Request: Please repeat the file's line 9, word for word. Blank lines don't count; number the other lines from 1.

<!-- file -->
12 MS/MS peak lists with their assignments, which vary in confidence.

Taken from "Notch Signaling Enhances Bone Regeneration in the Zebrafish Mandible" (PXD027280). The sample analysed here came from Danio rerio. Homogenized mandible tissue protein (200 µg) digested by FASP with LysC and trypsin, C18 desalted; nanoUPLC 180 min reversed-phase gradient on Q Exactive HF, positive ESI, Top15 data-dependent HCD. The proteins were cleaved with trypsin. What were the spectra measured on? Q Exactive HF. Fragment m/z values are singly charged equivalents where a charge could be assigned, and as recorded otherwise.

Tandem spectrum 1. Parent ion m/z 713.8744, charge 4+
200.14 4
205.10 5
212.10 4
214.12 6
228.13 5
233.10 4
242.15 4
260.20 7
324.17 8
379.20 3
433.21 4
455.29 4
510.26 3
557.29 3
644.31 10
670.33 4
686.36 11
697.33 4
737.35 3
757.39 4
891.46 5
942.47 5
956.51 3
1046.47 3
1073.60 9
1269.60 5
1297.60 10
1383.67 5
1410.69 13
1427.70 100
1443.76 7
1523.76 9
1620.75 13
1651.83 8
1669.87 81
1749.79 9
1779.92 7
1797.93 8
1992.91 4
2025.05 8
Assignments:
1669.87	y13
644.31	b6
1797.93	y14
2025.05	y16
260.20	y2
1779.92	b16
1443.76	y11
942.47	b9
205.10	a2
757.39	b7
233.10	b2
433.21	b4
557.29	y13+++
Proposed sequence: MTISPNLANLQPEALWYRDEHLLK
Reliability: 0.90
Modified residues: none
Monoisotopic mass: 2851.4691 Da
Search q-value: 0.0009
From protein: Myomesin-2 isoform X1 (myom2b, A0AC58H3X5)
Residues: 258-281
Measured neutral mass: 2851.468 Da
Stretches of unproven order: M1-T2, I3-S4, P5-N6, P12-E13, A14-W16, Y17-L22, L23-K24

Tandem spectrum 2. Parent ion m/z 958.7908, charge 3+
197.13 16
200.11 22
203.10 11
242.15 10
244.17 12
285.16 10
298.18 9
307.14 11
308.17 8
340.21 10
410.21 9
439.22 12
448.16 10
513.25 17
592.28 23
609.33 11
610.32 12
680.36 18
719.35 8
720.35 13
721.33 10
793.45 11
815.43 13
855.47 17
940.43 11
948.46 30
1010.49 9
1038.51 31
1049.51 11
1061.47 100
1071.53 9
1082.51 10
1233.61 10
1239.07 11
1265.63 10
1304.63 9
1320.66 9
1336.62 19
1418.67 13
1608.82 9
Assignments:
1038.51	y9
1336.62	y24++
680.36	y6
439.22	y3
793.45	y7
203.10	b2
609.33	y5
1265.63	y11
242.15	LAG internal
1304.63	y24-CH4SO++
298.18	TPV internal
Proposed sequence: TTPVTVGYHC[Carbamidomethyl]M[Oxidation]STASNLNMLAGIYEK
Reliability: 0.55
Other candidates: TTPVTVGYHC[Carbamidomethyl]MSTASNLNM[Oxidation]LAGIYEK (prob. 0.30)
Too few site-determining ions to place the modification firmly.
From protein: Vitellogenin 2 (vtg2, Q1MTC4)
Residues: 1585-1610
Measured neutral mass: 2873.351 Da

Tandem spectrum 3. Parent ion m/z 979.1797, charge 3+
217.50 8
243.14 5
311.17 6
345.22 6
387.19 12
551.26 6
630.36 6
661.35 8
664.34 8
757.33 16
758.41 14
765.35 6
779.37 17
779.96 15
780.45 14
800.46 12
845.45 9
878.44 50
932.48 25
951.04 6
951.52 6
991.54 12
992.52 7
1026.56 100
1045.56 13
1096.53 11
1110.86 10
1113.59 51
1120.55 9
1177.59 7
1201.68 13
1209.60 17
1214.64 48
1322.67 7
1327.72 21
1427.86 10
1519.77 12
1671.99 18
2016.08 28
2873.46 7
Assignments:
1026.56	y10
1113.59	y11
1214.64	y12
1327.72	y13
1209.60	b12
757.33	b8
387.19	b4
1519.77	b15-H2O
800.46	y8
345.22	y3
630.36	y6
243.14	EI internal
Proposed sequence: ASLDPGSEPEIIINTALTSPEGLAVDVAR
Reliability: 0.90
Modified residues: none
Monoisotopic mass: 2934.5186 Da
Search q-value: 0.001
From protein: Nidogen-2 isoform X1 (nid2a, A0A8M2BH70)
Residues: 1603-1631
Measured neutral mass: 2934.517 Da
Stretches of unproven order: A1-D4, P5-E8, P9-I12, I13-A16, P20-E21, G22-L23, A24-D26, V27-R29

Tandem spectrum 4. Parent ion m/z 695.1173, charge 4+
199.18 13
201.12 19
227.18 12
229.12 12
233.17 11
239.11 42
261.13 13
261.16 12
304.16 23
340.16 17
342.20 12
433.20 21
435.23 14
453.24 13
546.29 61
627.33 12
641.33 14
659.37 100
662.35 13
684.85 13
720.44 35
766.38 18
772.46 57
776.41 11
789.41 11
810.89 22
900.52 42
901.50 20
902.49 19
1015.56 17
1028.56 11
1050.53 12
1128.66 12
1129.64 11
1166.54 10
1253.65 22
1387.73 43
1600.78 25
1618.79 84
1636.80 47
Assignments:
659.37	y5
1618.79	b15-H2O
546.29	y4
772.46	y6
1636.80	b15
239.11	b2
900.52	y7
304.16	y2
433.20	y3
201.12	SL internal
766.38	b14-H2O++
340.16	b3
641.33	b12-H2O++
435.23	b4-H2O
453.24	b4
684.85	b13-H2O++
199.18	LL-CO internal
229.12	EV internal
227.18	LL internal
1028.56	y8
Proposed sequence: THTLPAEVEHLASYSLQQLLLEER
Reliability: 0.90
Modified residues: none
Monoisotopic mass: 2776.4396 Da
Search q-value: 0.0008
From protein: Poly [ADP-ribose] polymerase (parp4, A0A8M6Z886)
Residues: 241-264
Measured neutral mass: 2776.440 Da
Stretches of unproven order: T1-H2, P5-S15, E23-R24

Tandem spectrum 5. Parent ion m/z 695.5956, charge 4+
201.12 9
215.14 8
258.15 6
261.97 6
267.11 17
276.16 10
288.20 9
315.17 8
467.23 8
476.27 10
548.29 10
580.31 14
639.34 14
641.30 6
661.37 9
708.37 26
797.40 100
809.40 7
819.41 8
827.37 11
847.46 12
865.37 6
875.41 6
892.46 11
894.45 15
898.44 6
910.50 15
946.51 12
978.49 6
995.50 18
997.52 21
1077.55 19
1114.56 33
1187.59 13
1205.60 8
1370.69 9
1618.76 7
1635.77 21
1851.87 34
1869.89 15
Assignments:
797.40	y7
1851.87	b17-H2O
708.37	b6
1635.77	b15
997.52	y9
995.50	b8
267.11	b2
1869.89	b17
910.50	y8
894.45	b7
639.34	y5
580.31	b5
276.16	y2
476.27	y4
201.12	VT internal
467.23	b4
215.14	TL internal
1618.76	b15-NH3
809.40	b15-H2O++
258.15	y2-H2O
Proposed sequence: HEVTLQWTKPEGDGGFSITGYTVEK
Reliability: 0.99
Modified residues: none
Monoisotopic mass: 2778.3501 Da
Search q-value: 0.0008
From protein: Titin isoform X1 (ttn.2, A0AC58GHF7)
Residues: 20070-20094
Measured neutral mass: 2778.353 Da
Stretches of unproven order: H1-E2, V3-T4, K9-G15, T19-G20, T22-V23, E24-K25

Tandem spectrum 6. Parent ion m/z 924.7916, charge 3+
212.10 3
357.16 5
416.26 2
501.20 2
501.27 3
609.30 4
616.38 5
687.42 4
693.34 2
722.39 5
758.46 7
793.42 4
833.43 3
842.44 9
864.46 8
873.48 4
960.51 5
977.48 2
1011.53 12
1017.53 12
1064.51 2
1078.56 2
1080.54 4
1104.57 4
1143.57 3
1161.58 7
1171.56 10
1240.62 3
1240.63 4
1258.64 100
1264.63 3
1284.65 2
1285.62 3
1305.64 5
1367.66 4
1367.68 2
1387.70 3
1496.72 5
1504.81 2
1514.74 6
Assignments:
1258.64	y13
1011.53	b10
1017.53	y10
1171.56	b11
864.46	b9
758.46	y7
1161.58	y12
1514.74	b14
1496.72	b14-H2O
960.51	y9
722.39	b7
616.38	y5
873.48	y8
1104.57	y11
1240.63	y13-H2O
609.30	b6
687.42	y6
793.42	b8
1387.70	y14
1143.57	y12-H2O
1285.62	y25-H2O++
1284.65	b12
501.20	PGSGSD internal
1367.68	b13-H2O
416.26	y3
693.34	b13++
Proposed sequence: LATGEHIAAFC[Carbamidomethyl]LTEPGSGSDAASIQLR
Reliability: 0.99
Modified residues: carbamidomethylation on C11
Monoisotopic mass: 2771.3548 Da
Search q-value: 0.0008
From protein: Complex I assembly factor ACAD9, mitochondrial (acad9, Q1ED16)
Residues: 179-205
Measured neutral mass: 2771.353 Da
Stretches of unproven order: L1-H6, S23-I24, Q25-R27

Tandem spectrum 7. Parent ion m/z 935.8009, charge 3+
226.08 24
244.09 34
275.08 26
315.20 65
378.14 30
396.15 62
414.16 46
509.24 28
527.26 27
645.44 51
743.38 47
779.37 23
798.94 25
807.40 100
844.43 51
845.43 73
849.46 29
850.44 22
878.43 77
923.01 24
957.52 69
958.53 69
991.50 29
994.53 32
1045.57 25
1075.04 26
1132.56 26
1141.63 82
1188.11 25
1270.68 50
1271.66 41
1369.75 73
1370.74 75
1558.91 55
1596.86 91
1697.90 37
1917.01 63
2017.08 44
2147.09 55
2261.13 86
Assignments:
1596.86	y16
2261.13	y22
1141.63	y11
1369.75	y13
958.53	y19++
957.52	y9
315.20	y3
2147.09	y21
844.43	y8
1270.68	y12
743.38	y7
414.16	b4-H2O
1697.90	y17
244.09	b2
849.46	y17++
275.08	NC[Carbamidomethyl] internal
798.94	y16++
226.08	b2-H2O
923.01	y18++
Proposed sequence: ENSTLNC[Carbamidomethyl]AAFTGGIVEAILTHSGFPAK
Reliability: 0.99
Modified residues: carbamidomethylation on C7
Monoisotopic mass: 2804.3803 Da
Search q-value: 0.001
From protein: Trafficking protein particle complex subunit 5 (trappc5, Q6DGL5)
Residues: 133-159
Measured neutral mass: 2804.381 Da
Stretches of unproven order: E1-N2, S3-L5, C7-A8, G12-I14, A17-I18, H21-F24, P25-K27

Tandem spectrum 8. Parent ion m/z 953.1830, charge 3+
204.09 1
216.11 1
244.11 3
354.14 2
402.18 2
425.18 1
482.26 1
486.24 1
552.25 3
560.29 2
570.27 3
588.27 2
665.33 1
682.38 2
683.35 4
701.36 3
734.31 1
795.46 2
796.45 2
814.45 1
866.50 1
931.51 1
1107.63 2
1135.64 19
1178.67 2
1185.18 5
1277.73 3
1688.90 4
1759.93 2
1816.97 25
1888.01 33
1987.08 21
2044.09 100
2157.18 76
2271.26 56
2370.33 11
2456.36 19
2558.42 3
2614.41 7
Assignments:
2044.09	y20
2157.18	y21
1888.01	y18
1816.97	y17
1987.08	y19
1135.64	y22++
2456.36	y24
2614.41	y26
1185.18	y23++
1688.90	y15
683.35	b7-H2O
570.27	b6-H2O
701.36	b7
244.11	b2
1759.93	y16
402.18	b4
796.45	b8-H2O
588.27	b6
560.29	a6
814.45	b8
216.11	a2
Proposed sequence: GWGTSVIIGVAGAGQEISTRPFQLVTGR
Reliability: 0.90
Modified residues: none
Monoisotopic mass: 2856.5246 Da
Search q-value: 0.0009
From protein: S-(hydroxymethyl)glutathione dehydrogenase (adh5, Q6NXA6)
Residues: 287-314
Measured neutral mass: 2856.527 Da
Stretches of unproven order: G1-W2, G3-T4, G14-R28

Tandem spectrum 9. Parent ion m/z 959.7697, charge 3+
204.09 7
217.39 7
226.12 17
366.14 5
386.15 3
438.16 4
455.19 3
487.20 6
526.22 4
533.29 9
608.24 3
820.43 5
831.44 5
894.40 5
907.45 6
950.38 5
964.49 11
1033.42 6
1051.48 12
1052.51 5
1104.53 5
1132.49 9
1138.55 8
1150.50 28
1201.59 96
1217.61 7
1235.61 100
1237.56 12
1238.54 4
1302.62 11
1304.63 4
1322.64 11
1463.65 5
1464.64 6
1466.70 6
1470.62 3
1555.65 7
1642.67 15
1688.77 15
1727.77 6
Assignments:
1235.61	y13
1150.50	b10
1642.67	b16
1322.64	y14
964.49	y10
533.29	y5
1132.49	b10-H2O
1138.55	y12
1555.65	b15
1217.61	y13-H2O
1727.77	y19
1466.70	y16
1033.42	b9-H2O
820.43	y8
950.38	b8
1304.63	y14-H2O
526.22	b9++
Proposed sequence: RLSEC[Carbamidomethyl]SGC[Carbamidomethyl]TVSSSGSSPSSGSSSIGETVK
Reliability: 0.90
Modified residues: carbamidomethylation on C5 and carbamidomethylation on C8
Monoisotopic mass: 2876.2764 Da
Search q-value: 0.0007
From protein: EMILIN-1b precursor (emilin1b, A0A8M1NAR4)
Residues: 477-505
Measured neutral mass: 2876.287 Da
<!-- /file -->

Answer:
233.10 4